Sign up for your Anglers of the Au Sable 30th Anniversary Banquet Tickets Here, or stop in the shop the next two weekends and buy them at the counter.  The event is Opening Day Saturday, April 29.  Help us raise money to fight the fish farm permit.  


Reports of olives, stones, even a few hendricksons, and fish rising, mix, in true April fashion, with fishless afternoons, sunken boats, broken rods, and cold hands.  But truly the 2017 fishing season is upon us.  From now until the end of October, the possibility of rising trout will become a probability.  The river system is saturated, but the true run-off (that involving melting snow pack, thawing ground, and ice) is behind us.  The in-between season went fast.  By next week at this time I expect to be writing this with the memory of a Hendrickson afternoon fresh in the fingers.

I’ve got lots to do.  And not because I work in a fly shop, but because I have to get all my dry fly gear rounded up, organized, and ready for action.  The last few springs have been teases.  But the spring of ’17 is already here.   Need both kinds of floatant.  Need leaders.  Need to reorganize the hendricksons and olives.  Need to check the fly line and then decide to replace it just in case the tip sinks, because with a sinking floating line comes a specific depression, most similar to the loss one feels when accidentally breaking the yolk on a breakfast egg.

Truly, after months of laboriously chucking stuff meant to sink, it’s time to get everything floating, and floating well, and drag-free.  The first few dry fly casts of the season are ugly, and usually I’m too numb from winter streamer fishing to realize just how bad my drift is.  That seems right, I think to myself.  I might even share with friends later in the evening, man, they sure were picky.  Yeah right.

James had an afternoon of rising fish.  Matt caught three.  These reports light well kindled fires in the trout angler’s soul.

The current conditions are pretty simple.  The South Branch is very high:

At Canoe Harbor

The mainstream below the South Branch is very high.

The river was blocked at Parmalee Bridge, but the Department of Transportation removed the offending tree (those familiar with Parmalee Bridge will understand the necessity of this removal, the size of the tree, and the bravery shown by DOT in the removal…I would have liked to have seen it).

The North Branch is in good shape down to Big Creek.

The Holy Waters and the upper Manistee, like all the rivers, are stained but dropping and clearing.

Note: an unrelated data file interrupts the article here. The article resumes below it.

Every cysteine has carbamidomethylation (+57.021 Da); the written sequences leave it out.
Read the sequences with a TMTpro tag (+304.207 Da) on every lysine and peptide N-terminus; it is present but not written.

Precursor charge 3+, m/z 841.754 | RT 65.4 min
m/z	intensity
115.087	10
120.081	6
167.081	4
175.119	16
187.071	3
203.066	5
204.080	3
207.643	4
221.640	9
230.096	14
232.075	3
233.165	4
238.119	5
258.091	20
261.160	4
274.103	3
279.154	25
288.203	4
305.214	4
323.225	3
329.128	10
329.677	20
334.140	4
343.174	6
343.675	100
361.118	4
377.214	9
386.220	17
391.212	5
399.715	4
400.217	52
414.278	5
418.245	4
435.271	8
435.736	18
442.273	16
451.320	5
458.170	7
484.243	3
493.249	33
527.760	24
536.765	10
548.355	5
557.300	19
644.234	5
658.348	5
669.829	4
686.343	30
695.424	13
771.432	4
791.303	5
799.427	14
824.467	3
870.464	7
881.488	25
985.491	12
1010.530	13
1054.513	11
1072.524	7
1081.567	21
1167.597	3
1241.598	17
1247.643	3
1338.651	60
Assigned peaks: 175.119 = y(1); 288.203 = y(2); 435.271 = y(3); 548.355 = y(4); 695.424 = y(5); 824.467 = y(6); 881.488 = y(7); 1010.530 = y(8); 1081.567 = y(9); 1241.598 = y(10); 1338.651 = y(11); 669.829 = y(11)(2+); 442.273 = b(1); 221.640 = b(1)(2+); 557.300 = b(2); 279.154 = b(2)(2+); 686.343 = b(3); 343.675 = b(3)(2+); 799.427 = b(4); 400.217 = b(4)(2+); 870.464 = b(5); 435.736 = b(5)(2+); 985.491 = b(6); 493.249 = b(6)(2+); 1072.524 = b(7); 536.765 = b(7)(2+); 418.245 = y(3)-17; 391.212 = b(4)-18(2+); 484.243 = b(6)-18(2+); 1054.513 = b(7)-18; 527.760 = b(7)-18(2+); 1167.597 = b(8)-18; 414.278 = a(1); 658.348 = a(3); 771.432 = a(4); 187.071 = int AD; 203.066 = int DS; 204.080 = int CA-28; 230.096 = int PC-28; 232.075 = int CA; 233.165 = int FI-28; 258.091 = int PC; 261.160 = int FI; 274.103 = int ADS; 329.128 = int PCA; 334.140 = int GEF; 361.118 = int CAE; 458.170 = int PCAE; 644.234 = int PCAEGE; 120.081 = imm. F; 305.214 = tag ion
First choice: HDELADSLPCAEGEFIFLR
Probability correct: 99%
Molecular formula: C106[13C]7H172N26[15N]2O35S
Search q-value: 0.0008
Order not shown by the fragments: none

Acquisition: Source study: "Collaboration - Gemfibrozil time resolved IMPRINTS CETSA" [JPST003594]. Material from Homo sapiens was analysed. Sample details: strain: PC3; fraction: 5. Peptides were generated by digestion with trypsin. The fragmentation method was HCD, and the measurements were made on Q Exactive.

For bugs, anglers will see stoneflies and olives and the first localized smatterings of hendricksons this Easter weekend.  Dry and dropper, indicator and tight line nymph rigs, and streamers will all be important.  This is bring-a-lot-of-boxes fishing.  You not only are faced with the possibility that you might have to match a hatch.  You might also have to fish deep, shallow, on the strip or dead-drift.  This means all sorts of weights, extra spools, and so on.  I love to make long wades this time of year, or hop in a boat, and spend a long time on the water just trying to figure things out, adjusting to changes, and moving slowly.  The trout will be on the feed as water temps approach fifty degrees – as the water temps will for much of the next week – and you’ll find the trout not sitting in dead water, but in the riffles, shelves, and along the edges of the faster bubble lines.  Barring substantial rain Saturday, this should end up being a low water spring.  But one never knows in April.

It feels good to write about fishing.  And it’s easy now, because the fishing season is here.

It’s a family holiday weekend.  But for those either up here, or coming up here, we have rooms, guides, and breakfast buffet and a limited dinner service.  Our new full menu will be offered beginning on April 21, but dinner “menus” are simple this time of year:

We have an excellent tying class with Alex Lafkas on April 22 at 8:30 am in the Board Room.  This class was awesome last year.  Spend the morning tying, and the afternoon fishing hendricksons…with flies you tied in the class.   Bring your vise and tools…and we’ll supply the rest.


Get your Anglers of the Au Sable 30th Anniversary Banquet Tickets!

Wait not a second longer to get your 30th Anniversary Banquet Tickets!  What you need to know:

April 29, 4:30 pm – 10 pm (show up when the fish quit rising!)

Lots of great food, prizes, music and fun

HUGE fundraiser for Anglers of the Au Sable

Held at the Otsego Club in Gaylord

Tickets WILL sell out so it’s time to make plans.